Tag Archives: Chicago

20180511 – CHASE2018- Day 1

11:02 AM – depart office promptly

11:45 AM – Depart from I-355, entering I-55 southbound. Drove through a brief call shower.

12:28 PM – Passed by Dwight, Illinois. Just saw a northbound Amtrak train heading to Chicago. Feels very like in my childhood memory of travel between Rockford and Monmouth, Illinois. The family used to travel US 34. We used to see many trains along that route. (Sorry, no picture, as I am in traffic.)

Traffic has slowed to a crawl. Seems there is some roadwork or a police action of a head up ahead.
“Work zone speed limit 55 mph.” (Actual speed 24, but it has been 10 mph for the last 10 minutes. Do the math!)  And there they are: those people who see the merge signs for the last 2 miles and wait to the last minute to join traffic because they think that the rest of us are stupid and will let them in. And it only takes one generous person to make them right. Now four lanes have become two lanes, one northbound one southbound. The southbound lanes of I-55 or being revealed re-built. (76.3 miles into the trip)

12:49 PM – Left the construction zone at exit 201, Continuing south on I 55. Detour signs indicating the delay was about 13 minutes with results. That feels about right. (Around Pontiac, Illinois)

1:03 PM – South of Pontiac, Illinois. It is wonderfully flat and open near here. This is prime central Illinois chase country. You can see all the way to the Verizon in almost every direction. And the landscape is almost completely free of distractions, except for the occasional microwave, cellular, or radio tower. There are power lines in the distance. A few scattered trees, I’m really not much here. Basically a blank canvas on which to paint a memory. (Tried to take a picture here, it was cut in half the long horizontal. What’s up with that?)  I have moved far enough south that I have left the 60°F weather in Chicago and I’m surrounded by 80°F temperatures.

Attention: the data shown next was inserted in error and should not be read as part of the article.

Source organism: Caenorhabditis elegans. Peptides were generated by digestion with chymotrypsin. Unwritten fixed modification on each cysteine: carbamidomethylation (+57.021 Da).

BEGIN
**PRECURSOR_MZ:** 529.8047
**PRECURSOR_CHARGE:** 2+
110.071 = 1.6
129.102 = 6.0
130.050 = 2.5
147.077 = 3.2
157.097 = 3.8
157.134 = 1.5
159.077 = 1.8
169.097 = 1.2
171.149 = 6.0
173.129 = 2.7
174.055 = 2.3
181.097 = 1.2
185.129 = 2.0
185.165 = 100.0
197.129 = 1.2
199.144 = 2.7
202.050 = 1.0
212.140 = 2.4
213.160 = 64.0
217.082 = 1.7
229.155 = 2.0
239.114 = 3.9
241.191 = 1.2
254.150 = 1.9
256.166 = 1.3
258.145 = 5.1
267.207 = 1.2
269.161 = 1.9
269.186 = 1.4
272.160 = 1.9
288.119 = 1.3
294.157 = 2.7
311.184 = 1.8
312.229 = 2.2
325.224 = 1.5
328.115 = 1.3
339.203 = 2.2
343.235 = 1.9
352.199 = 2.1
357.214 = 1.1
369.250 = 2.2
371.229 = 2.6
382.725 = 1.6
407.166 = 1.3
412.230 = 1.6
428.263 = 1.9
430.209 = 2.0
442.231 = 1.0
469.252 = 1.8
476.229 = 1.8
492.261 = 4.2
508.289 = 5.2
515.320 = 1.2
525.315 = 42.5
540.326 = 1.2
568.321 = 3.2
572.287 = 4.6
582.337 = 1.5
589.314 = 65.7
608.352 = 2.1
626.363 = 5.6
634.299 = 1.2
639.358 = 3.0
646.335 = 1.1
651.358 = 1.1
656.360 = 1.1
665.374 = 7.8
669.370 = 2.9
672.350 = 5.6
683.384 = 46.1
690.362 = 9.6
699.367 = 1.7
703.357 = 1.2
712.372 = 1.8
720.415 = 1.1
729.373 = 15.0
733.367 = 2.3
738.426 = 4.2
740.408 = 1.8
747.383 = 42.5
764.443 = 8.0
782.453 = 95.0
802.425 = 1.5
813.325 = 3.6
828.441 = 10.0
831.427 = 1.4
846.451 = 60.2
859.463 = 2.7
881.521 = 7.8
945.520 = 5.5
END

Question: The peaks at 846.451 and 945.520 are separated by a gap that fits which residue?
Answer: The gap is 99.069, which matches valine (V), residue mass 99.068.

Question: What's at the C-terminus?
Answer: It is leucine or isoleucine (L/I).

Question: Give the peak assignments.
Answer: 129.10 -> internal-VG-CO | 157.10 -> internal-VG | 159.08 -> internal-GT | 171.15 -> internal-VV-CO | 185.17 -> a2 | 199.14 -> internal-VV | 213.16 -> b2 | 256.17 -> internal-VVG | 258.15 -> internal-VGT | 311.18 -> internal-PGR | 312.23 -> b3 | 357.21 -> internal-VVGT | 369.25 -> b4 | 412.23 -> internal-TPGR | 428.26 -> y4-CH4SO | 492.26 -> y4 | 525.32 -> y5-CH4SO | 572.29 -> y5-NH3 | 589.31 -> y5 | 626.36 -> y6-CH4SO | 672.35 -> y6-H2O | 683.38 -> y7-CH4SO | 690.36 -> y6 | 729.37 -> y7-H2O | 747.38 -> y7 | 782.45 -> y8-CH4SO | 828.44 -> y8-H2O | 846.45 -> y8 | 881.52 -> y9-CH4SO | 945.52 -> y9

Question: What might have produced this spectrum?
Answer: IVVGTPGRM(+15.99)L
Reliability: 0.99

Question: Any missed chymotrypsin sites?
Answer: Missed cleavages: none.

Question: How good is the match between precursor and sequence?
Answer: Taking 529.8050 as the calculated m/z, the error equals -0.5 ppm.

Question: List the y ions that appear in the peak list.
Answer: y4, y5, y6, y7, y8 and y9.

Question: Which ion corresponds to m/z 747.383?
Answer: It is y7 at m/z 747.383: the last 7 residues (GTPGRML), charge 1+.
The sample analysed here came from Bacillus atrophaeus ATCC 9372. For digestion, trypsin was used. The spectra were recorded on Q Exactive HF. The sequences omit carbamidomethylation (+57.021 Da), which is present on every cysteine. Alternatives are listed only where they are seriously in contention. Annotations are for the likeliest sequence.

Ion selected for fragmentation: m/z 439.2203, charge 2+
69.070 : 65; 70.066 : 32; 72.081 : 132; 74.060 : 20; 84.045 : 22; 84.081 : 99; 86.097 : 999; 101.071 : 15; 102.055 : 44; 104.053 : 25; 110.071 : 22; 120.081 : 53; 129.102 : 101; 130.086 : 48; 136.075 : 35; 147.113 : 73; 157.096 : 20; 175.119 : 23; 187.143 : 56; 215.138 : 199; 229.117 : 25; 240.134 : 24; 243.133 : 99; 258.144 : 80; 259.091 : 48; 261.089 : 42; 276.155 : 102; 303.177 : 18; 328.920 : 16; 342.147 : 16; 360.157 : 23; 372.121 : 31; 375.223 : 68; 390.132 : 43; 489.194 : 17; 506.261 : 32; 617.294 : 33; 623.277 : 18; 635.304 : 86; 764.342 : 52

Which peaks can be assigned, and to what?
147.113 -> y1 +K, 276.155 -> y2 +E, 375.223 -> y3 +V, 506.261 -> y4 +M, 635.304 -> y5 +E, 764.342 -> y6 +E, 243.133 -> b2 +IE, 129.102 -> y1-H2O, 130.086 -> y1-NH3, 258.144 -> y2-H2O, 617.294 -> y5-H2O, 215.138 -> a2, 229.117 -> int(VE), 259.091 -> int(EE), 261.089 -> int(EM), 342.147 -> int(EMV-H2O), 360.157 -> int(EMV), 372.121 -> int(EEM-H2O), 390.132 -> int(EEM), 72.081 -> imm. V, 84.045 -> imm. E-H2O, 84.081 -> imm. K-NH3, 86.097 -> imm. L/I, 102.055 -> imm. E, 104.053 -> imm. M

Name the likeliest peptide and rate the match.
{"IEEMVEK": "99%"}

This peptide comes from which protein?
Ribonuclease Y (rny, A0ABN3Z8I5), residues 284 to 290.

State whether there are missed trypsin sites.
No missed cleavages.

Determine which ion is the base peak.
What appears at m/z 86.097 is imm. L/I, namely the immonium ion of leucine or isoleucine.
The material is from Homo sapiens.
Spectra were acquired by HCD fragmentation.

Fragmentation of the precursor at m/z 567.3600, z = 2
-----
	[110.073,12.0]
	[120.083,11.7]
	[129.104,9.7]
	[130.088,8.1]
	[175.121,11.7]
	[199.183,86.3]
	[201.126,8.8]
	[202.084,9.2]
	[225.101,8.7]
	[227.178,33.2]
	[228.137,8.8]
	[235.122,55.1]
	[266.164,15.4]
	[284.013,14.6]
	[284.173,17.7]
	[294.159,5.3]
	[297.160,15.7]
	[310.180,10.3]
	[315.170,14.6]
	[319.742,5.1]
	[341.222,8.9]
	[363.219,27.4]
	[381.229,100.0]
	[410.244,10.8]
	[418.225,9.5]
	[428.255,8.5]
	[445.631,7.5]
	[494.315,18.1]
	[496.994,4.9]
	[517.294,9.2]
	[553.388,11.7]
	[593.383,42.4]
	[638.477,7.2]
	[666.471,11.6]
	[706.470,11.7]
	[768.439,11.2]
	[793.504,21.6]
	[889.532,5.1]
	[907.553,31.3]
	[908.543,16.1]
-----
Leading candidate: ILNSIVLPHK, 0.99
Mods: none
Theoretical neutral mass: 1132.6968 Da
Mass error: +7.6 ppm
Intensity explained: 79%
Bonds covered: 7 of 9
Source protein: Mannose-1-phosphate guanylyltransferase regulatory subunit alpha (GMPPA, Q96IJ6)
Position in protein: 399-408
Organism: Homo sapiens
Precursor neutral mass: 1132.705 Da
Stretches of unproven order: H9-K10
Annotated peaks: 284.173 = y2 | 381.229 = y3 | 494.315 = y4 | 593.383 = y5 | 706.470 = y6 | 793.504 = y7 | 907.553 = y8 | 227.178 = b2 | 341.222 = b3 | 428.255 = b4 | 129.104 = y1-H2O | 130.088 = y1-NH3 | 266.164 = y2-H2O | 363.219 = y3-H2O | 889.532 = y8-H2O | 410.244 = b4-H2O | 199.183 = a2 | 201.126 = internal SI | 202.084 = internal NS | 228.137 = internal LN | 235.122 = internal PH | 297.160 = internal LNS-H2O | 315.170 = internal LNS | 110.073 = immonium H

1:36PM – stopped at rest area south of Bloomington-Normal, to stretch my legs, visit the restroom, and grab a light snack. Leving the Illinois pollination exhibit behind, By-bye busy little bee!

1:48 PM – Departed rest stop. Continuing south to St. Louis

2:02 PM – Passing the NWS weather radar at Lincoln Illinois (KILX).  It is approximately the midpoint between Chicago and St. Louis along interstate 55.

2:24 PM – travel note: 555 mile post 104 is the location of a rest area on the southbound traffic. This is a little closer to the midpoint of the Chicago St. Louis leg of the journey.

3:24 PM – Just outside St. Louis. Traffic has crawled to a near halt due to construction. We are
grinding along and about 20 miles an hour. Looks like the right lane is closed ahead. We are just south of Worden.

3:37 PM – Exited the construction zone. Very lucky to only have two delays in Illinois. On certain past trips I had 50 miles of construction; this time wasn’t so bad.

4:10 PM – Welcome to Missouri. Took I-255 across to I_44 and beyond. Definitely better than going downtown during rush hour. Temperature here is 91°F. It is like summer! I am loving every minute of it.

5:40 PM- fuel/bathroom/food stop at Roll, Missouri.

8:08 PM – Arrived at Motel 6 North, Springfield, Missouri. Feeling tired but very happy. So THIS is what vacation feels like, I had almost forgotten! Unpacked the van then went to sleep (gently). Zzzzzzz.

TODAY’S ROUTE: 499.3 miles as shown below (map courtesy of DeLorme Street Atlas 2014):